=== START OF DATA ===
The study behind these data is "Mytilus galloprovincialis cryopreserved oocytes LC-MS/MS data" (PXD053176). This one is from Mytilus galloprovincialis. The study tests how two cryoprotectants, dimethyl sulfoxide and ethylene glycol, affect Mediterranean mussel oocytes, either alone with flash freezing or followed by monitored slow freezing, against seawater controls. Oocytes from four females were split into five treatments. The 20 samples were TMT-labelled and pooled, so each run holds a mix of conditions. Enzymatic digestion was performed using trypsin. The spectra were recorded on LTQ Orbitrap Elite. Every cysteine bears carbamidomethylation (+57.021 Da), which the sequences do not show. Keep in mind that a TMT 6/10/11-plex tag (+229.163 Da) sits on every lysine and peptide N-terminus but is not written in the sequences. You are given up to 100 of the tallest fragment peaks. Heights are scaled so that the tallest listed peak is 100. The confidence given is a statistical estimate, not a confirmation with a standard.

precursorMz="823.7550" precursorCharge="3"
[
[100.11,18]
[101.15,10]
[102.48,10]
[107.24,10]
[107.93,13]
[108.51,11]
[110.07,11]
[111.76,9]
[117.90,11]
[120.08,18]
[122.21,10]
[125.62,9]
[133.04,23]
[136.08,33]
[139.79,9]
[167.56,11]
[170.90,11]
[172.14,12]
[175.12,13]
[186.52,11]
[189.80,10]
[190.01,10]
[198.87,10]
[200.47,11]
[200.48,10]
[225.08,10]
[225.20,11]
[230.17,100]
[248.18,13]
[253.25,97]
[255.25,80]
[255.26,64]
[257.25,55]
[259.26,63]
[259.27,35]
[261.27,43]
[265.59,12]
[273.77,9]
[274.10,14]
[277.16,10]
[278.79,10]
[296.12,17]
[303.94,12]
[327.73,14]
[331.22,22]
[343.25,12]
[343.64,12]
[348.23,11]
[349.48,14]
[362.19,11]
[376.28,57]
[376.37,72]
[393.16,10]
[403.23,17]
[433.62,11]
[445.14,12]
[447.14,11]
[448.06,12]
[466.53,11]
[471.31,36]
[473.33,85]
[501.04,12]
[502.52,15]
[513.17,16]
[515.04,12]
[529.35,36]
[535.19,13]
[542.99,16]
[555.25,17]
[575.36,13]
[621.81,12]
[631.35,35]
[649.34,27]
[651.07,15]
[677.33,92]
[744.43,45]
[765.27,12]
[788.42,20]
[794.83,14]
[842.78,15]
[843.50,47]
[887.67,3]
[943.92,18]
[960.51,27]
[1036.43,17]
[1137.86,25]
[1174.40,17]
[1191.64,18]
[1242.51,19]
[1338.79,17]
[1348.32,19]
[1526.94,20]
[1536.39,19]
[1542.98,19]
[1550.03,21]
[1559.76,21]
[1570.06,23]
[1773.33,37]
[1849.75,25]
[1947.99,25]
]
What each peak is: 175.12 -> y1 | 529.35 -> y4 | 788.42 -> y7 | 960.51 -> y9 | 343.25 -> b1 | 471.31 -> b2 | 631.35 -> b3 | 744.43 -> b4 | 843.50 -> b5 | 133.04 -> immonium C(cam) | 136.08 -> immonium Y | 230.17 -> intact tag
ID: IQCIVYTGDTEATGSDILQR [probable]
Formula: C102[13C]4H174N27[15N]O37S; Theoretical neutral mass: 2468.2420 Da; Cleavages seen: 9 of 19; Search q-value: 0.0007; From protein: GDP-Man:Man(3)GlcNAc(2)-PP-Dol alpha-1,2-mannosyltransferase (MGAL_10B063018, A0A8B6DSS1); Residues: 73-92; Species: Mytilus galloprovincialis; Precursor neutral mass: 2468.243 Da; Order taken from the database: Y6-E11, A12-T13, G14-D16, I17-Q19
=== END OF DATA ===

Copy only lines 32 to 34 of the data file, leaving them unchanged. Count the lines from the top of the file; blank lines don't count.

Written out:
[248.18,13]
[253.25,97]
[255.25,80]